But in a court of law (i.e., a reasonable interpretation someplace somewhere ), whose interpretation would supersede theirs?



I meant the word “court” in a figurative sense, indicated by the statement following it in parentheses. This is not about any legal battle or legal footing. It was curiosity, but with also some utilitarian value, about what seems to me to be varying interpretations among experts (experts here and the NEC Handbook experts).

p.s. CasualJoe sorry about the whack on the head comment. I think that came out the wrong way. I know you are a savvy guy!
 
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Old 02-04-13, 04:16 PM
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The vast majority of the text of all models codes is retained when enacted into law by an "Authority Having Jurisdiction" and it is fairly rare for the AHJ to vary much from the model code. Most differences are fairly minor and pertain to dates of effectiveness or adding a certain requirement to be general rather than specific and sometimes to delete specifics altogether. For instance, some AHJs removed the requirement for all circuits to have AFCI as specified in the (I think) 2008 NEC cycle.

I think the main thing to keep in mind is that the codes have to be looked at in their entirety rather than as isolated sections. The example you are using concerning stripping the outer sheath of type NM cable when it is used in conduit is a good one. Don't ask me where (I'm NOT a code expert) but somewhere there is an article pertaining to using individual conductors that requires those conductors to be permanently marked in some specific manner. Using conductors that are not marked in that specified manner would be a code violation, albeit not a serious one in my opinion. THAT would be the section that would prevail, not an Article about using type NM in conduit. Many things in all codes will not be immediately apparent from reading only a few Articles or paragraphs of the code but MUST be in compliance with ALL Articles to be fully compliant.

There are also the special provisions that will sometimes supersede more general Articles. One that comes to mind is that generally conductors smaller than 1/0 may NOT be paralleled but there IS a special provision that applies to certain "traveling cables" on elevator cars that DOES allow paralleling of fairly small conductors. Another is that certain applications, including welders, cranes and hoists may ignore the Ampacity limits that generally apply to the various conductor sizes and substitute a different formula for calculating Ampacity. Another similar mistake is made by people who use the maximum Ampacities listed in table 3-16 (I think that is correct) for calculating the needed conductor size for any given circuit. I have found the "big box" stores to be notorious for advertising these Ampacities, which are used ONLY for derating purposes, as proper working figures.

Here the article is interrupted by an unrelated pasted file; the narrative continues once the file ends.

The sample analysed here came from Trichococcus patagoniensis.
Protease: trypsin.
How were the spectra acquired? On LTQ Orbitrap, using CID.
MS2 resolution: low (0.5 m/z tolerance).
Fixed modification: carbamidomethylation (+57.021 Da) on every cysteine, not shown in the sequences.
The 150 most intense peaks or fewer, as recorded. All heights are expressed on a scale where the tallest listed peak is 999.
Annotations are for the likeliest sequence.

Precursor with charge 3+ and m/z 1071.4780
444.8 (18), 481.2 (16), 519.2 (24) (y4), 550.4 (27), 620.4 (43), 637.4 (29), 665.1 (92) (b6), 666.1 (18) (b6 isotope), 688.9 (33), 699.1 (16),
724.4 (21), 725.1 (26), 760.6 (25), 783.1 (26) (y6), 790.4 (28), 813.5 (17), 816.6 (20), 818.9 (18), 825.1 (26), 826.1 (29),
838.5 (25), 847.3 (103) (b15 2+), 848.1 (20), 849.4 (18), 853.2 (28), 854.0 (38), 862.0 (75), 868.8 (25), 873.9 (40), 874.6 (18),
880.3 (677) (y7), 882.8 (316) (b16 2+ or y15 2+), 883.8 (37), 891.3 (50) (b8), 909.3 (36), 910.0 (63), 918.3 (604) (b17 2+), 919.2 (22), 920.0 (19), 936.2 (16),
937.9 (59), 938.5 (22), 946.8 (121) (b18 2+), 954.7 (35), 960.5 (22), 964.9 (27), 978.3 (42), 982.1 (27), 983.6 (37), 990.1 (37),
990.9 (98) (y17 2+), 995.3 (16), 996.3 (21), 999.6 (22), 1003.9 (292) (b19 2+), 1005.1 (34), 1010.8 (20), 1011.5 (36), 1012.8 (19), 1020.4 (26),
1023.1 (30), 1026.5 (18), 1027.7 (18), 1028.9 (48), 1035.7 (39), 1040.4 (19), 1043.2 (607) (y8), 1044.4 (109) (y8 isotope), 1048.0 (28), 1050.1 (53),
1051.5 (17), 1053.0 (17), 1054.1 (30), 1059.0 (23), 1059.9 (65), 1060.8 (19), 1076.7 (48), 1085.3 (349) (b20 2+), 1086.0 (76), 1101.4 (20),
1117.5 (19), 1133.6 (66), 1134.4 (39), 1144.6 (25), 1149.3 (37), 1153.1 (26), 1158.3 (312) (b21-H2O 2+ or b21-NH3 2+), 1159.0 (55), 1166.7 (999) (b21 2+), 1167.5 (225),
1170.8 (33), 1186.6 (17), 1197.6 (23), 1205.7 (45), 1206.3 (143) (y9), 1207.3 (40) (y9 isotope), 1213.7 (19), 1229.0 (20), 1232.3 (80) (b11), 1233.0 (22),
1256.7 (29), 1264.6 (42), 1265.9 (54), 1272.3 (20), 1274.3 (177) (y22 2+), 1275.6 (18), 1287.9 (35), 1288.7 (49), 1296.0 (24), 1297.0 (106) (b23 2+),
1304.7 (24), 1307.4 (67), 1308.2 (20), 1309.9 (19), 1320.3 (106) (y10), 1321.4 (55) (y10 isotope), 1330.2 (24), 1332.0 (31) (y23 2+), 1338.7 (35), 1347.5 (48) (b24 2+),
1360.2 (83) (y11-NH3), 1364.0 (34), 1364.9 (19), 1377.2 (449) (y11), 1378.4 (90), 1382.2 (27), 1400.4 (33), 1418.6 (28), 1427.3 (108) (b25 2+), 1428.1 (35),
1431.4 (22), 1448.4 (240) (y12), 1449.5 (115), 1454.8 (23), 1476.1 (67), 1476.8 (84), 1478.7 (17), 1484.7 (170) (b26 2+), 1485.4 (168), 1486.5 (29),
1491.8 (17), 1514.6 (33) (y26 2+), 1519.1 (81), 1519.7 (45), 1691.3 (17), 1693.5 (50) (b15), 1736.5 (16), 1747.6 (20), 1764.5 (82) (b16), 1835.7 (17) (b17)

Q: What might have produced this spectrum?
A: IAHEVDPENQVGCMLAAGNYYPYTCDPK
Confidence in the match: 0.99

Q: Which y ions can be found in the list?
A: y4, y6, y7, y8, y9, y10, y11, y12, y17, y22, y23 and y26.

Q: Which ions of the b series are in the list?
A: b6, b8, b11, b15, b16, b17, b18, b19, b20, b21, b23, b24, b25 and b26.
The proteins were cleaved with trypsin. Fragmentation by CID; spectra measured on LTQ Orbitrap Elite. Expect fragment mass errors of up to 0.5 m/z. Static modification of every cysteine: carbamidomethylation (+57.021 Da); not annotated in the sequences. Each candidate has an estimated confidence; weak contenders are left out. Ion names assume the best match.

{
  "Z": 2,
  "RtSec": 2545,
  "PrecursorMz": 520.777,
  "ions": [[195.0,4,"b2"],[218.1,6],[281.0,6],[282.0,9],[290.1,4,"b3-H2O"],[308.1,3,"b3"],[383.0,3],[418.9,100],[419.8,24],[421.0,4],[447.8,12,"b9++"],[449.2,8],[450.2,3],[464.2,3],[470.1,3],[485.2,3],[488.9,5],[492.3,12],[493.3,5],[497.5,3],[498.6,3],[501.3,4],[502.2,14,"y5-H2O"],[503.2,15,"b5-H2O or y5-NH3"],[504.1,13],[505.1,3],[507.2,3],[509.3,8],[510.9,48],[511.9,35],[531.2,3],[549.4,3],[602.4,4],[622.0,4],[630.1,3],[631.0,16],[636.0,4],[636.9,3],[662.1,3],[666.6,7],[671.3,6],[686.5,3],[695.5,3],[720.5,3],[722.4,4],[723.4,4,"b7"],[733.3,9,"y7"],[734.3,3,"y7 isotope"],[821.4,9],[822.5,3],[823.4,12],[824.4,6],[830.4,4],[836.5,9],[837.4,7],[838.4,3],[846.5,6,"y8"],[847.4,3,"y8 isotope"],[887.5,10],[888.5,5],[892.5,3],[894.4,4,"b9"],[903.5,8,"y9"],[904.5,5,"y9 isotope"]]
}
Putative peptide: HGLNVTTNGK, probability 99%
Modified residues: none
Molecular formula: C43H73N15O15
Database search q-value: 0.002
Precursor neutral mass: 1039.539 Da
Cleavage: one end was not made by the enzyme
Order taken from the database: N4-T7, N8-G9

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Old 02-04-13, 04:54 PM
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If I’m not mistaken isn’t the term “code compliant” used repeatedly by the experts on this forum? What are you all talking about if not the NEC? Isn’t the NEC tacitly assumed?
The NEC isn't tacitly assumed. It's explicitly stated to be the reference we use. If you read the threads carefully, you'll see phrases such as "the 2011 edition of the NEC" used.

Let me ask this question a different way: "Why do we use the NEC, and the latest edition, at that?" Because it is the best guideline for safe electrical work in the United States, and is also followed as a model in many other countries. And, as you said,
My understanding is that adopting the code verbatim is in fact common.
There is no better reference for what is, or isn't, code compliant - after all, it is the code in most jurisdictions, as you said.

In the replies here, you'll also see phrases such as "All codes is local" and "check with your AHJ" or "check with your inspector." No one is holding out that the replies here are definitive. They are best advice, given by volunteers.

You can also find, in many threads, cross-checking and correcting. In fact, this thread is an example of that.

But in a court of law (i.e., a reasonable interpretation someplace somewhere ), whose interpretation would supersede theirs?